Darien’s controversial Parklands project gets special zoning approved as debate continues over size

The office building at 3 Parklands Dr. in Darien, Conn., photographed on Tuesday, Oct. 19, 2021. A plan has been proposed to raze the existing office building and redevelop the property as a multi-family residential.

The office building at 3 Parklands Dr. in Darien, Conn., photographed on Tuesday, Oct. 19, 2021. A plan has been proposed to raze the existing office building and redevelop the property as a multi-family residential.

Tyler Sizemore / Hearst Connecticut Media

DARIEN — Members of the Planning and Zoning commission began deliberations on the controversial Parklands redevelopment project to turn an office building near a nature preserve into a 60-unit residential housing complex.

The plan has garnered much blowback from nearby residents for its density, which they say would negatively impact the environment, increase traffic congestion, bring more children into the school system and look out of place in the quiet residential area.

Residents have expressed those concerns over nine hours of public hearings. During Tuesday’s Planning and Zoning meeting, commissioners had their first chance to publicly express their thoughts about the project.

Commissioners were first tasked with determining whether or not to apply the “Designed Office Multi-Family Residential Overlay Zone” to the project. The DOMR was just approved by the commission in June.

Parklands is effectively the sole project the new overlay zone would apply to. It would permit developers to establish multi-family residential dwellings as a principal use on the property.

While commissioners ultimately approved amending the zoning laws to apply the overlay zone, commissioner Jim Rand questioned whether that was prudent when it is possible the actual redevelopment project might not go forward.

“If ...the apartment project is not approved, for whatever reason, have we shot ourselves in the foot by taking action on the first?” Rand said. “I'm just trying to make sure that we don't foreclose an alternative if the apartment project doesn't go through. I mean, maybe they don't get financing. Maybe the sky falls. I don't know.”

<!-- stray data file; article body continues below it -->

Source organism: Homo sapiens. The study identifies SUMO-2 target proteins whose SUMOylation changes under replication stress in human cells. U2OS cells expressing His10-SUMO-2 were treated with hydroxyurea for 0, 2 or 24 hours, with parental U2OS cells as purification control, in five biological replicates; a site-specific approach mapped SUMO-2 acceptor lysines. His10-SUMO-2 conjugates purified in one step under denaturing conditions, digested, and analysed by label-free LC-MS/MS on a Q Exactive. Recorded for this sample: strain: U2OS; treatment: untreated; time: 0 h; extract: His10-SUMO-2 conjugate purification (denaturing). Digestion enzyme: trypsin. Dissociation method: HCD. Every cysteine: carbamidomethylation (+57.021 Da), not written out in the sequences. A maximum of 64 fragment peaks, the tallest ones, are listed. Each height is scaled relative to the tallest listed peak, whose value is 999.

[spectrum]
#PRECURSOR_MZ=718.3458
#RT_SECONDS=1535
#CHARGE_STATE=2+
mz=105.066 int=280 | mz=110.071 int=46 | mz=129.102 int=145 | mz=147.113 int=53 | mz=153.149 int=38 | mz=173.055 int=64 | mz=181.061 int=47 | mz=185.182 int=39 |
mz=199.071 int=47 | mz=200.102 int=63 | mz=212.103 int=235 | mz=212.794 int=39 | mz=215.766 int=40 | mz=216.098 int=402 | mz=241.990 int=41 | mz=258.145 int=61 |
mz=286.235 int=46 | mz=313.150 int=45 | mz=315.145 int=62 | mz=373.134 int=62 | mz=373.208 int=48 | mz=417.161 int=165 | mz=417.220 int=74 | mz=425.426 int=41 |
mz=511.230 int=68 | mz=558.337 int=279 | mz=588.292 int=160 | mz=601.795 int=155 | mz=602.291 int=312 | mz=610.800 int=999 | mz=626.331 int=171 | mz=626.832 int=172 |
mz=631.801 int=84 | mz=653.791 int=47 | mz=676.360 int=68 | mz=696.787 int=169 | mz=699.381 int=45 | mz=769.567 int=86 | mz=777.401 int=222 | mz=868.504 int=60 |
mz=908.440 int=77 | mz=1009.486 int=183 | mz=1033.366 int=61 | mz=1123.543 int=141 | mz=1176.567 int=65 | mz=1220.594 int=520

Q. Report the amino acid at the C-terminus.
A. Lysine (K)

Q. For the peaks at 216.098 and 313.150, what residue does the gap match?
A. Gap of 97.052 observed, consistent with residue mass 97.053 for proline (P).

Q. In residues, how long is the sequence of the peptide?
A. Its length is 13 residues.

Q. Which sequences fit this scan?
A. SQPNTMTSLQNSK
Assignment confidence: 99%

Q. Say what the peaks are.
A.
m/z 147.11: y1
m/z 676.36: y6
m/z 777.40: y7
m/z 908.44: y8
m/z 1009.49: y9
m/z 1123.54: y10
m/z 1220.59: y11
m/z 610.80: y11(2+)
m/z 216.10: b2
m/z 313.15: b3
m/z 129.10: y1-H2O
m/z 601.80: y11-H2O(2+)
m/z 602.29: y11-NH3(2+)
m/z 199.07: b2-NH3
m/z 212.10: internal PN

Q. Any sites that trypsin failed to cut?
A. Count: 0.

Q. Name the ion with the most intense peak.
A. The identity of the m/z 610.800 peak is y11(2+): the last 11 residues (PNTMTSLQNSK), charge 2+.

Commissioners also grappled with the size of the building, echoing density concerns from neighbors.

“I'm all for increasing the housing stock. I love that there would be seven new affordable housing units,” said Commissioner George Reilly. “I am very concerned about 60 more units in this space. I just think that that's greater intensity of use than I'm comfortable with at the moment.”

Reilly repeated worries from residents about the number of schoolchildren who could live in the apartments and possible overuse of the nearby Selleck’s and Dunlap Woods.

The nature preserve’s caretakers have said they do not object to the project and do not think it would negatively impact the woods.

Rand said he was principally concerned about the project’s execution if it moves forward. Neighbors have testified that the recently-built senior care facility at the same property — Residences at Selleck’s Woods — brought a host of flooding and construction problems.

Rand suggested there should be more accountability from the commission if Parklands moves forward to ensure that the building is constructed in line with the plans, which project engineers have promised safeguard nearby residents from flooding and other negative effects.

“We've got to have some way of ensuring that when these projects are finished, that the promised outcomes will be delivered,” Rand said. Commission members discussed the idea of a performance bond to guarantee the project is handled correctly.

Commission chair Stephen Olvany said he also did not like how large the project’s proposed density was compared with the office building’s current size, but felt that concerns around traffic and the impact on the woods were less problematic.

The commission cannot regulate against a project because of the number of children it may potentially bring to Darien, Olvany said.

But adding multifamily housing is a priority for the commission and for the town, he said.

“We do get a ton of pressure from the State of Connecticut to add multifamily and what I've been advocating for years is that we want to be able to put multifamily where we want to,” Olvany said. “I think local control is what we want.”

The commission will meet again on Jan. 25 to further discuss the project. Meetings begin at 7:30 p.m. and can be accessed via GoToMeeting.